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The Secret Batman-James Bond Connection – Revealed!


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FLASH! This breaking news story is brought to you by Cracked Rear Viewer, serving the film community since 2015!

It’s the story America (and the world) has been waiting for – the hitherto secret link between The Caped Crusader and Secret Agent 007. Proving once again this blog will go to any lengths to create some content  bring you the truth behind the Hollywood scenes! Our trail begins in the year 1943. WWII was raging across both oceans, and America needed heroes to defend the homefront. Columbia Pictures secured the rights to the popular comic book BATMAN, and presented a 15-chapter serial starring one Lewis Wilson (1920-2000) as Bruce Wayne/Batman, battling the evil Japanese saboteur Dr. Daka, played by the villainous J. Carrol Naish:

Wilson was married to the former Dana Natol (1922-2004), and in 1942 they had a son named Michael. Though the Wilson’s film career went nowhere, they…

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Bond Is Back!: FROM RUSSIA WITH LOVE (United Artists 1963)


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The Cold War got really hot when James Bond returned to the screen in FROM RUSSIA WITH LOVE, second in the film series starring Sean Connery as Ian Fleming’s Secret Agent 007. Picking up where DR. NO left off, the film is popular with Bond fans for its more realistic depiction of the spy game, though there’s still plenty of action, romance, and quick quips, along with the introduction of several elements soon to be integral to the series.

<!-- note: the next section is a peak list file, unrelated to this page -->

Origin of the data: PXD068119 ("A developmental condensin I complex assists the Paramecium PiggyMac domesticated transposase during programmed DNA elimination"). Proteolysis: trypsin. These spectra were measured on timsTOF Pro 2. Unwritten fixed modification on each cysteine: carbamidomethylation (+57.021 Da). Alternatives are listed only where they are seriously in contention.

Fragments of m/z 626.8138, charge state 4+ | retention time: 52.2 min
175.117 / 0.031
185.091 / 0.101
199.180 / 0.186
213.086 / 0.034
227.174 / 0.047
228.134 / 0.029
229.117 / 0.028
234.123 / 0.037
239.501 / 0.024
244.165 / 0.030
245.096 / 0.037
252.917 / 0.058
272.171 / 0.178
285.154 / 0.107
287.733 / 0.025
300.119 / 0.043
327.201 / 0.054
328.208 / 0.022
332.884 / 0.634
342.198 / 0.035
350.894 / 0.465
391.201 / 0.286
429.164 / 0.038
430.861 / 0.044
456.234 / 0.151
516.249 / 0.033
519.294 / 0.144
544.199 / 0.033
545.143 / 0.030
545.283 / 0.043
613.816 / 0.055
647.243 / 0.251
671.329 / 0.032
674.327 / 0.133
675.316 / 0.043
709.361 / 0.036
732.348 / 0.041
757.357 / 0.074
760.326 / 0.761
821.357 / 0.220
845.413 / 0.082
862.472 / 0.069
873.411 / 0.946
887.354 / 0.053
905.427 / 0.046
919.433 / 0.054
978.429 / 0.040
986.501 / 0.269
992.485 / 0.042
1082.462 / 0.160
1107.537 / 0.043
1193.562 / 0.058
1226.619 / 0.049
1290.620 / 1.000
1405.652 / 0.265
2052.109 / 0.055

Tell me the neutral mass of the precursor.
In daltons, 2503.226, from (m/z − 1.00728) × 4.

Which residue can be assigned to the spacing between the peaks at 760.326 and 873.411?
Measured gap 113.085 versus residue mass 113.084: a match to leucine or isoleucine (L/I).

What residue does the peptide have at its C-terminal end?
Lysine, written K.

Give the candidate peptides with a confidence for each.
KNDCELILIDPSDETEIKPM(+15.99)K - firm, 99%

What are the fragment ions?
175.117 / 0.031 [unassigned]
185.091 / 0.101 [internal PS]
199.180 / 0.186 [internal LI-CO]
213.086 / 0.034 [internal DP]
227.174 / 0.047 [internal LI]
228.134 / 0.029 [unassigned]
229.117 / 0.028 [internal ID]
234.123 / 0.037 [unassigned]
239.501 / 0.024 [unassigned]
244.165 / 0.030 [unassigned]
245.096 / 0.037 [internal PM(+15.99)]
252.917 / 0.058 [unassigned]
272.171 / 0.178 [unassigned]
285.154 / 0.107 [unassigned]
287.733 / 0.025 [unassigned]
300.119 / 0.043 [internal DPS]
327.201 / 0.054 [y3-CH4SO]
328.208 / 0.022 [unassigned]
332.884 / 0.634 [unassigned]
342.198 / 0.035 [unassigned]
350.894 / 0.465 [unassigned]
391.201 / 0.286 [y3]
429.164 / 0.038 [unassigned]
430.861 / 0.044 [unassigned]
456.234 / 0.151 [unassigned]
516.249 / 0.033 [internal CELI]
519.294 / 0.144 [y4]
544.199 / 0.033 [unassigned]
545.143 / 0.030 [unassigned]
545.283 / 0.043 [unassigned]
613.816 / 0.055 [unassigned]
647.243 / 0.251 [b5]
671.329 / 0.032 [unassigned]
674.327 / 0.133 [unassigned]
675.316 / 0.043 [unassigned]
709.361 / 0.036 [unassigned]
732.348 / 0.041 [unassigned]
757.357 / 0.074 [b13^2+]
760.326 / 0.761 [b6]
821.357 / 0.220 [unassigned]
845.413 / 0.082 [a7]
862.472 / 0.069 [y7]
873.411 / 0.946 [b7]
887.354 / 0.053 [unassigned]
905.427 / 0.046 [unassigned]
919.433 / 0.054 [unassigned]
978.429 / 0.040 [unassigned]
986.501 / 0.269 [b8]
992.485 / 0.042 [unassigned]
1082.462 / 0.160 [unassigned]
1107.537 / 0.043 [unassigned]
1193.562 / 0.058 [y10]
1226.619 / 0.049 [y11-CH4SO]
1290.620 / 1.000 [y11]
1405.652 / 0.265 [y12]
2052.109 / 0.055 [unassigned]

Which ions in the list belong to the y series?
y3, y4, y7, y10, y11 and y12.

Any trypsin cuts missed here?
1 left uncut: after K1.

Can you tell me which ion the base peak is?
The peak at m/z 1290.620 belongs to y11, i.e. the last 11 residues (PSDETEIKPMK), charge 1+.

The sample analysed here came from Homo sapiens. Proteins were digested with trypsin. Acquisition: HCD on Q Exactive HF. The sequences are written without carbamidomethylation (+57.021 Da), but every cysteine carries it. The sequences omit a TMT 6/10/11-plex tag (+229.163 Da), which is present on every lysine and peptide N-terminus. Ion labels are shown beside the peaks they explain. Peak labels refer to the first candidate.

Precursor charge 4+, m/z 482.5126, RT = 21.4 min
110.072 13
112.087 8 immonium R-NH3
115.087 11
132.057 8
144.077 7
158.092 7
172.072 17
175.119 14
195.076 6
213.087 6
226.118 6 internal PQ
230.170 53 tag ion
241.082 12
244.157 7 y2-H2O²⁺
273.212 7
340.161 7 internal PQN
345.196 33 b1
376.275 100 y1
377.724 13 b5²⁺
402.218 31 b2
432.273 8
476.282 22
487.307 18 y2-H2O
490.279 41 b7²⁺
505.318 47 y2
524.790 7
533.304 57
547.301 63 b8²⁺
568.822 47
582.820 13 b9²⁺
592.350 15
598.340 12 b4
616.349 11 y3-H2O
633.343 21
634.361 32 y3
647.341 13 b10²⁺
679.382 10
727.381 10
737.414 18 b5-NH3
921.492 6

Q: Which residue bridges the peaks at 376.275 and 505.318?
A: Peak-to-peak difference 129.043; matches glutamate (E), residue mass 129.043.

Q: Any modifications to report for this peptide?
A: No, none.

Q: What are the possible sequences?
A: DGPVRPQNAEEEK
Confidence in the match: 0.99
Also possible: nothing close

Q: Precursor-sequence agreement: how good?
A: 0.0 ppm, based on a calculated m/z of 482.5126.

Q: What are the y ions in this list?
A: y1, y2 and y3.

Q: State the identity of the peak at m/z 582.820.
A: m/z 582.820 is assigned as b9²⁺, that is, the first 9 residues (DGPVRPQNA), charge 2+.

FROM RUSSIA WITH LOVE has Bond falling for Soviet defector Tatiana Romanova (Daniela Bianchi), who’s willing to help steal a Russian Lektor decoding machine for Her Majesty’s Secret Service. But both she and Bond are just pawns in a larger game, with the international crime cartel SPECTRE making all the moves. Their goal is to not only posses the decoder and ransom it back to the Russians, but to eliminate 007…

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James Bond Begins!: Sean Connery as 007 in DR. NO (United Artists 1962)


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Ian Fleming’s secret agent 007, James Bond, was introduced in the 1953 novel Casino Royale, and was a smashing success, leading to a long-running series of books starring MI-6’s “licensed to kill” super spy. No less than President John F. Kennedy was a huge fan of Fleming’s books, and since the early 60’s were all about “Camelot”, producers Albert Broccoli and Harry Saltzman decided to cash in and bring James Bond to the big screen (the character had appeared in the person of Barry Nelson in an adaptation of CASINO ROYALE for a 1954 episode of TV’s CLIMAX!, with Peter Lorre as the villain Le Chiffre).

DR. NO was the first Bond movie, and the producers wanted Patrick McGoohan, star of the British TV series SECRET AGENT, to play the suave, ruthless Bond. McGoohan declined, and Richard Johnson was considered. He also turned them down, leading Broccoli and Saltzman…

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Celebrate National Trivia Day With The Actors Who Could Have Been James Bond!


 

Today is National Trivia Day so I thought why not share some trivia?  I love film trivia.  I especially love trivia about who was considered for certain films.  Hell, one of my most popular posts on the Shattered Lens dealt with all of the actors who were considered for the Godfather!

(I even came up with an alternative cast for The Godfather, even though I consider the actual film to be the best cast film in history.)

I also happen to love the James Bond films.  (Well, not so much the recent Bond films.  I’ve made my feelings on SPECTRE clear.)  As a franchise, I absolutely love them.  So, with all that in mind, here is a look at the actors who could have been Bond.  I’ve compiled this article from many sources.  And yes, you could probably just find a lot of the information on Wikipedia but then you’d miss out on my editorial commentary.